This is a beautifully built component, and makes a perfect visual partner for the matching CD21 CD player (£800). Winningly finished in moody titanium, it exudes solidity, understatement and classic good looks. Every switch feels painstakingly damped and the casework is substantial.
Our affection for this machine's Award-winning big brother, the I30, meant we were very excited when it came to testing this amplifier. But this cheaper machine's somewhat laid-back sonic character was the cause of our slight disappointment. It was good in so many ways, but ultimately failed to be the talented all-rounder we hoped.
Revisiting the I21, we again note its tendency to stroll instead of stride, and it also contains a treble that, with the wrong kit partners, can get a touch sharp. A good long run-in gets rid of a certain amount of unwanted crispness, but even so, avoid using with any kind of lazy-sounding speakers. Also choose a punchy and rhythmic source, rejecting anything that contains an excitable top end. Only then do you experience a thoroughly enjoyable listening sensation.
Suitably matched, the Primare's treble only occasionally slips up, and the amplifier digs up impressive levels of detail, delivering decent (if not class-leading) dynamics and a truckload of good, solid bass when it's demanded.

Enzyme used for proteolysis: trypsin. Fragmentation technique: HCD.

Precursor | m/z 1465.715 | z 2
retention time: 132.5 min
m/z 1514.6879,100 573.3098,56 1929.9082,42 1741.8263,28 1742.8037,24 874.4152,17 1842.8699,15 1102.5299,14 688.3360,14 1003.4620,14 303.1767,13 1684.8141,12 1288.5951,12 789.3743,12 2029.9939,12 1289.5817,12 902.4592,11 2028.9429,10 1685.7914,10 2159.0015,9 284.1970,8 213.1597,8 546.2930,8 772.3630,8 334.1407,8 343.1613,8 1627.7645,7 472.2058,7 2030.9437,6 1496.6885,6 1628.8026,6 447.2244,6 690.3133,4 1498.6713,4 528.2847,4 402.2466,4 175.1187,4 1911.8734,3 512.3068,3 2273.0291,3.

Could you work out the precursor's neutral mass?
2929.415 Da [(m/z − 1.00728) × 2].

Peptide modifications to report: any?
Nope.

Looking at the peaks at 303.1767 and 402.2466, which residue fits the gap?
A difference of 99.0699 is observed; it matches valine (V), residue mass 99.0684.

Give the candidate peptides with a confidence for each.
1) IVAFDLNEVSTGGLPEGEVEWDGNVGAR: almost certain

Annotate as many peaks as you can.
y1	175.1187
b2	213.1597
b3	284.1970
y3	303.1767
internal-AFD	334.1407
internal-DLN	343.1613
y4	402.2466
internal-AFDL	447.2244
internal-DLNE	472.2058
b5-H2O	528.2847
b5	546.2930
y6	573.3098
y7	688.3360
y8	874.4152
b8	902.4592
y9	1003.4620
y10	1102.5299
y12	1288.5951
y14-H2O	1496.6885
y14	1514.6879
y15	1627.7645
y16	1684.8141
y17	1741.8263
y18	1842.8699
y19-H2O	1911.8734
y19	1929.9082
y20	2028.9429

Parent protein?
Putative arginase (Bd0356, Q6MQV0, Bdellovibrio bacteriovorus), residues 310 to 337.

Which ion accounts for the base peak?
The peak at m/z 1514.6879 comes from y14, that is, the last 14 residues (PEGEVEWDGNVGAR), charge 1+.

However, its most impressive talent is a huge soundstage: play Eric Whitacre's Cloudburst, and the amp presents the composer's choral works with grand scale and weight, yet retains impressive levels of composure when the piece gets demanding. Close your eyes and the relative positions of the choir are easy to locate within the stereo image.
Switch to music that demands a firmer hand, though, and the I21 lacks the drive and excitement of the best amps at this price. Massive Attack's brooding tunes sound a little less menacing, and The White Stripes' raw edge is smoothed off, and wants for attitude.
A beautifully built, stylish, and capable amp it might be, but its overall character might prove a little too polite for some.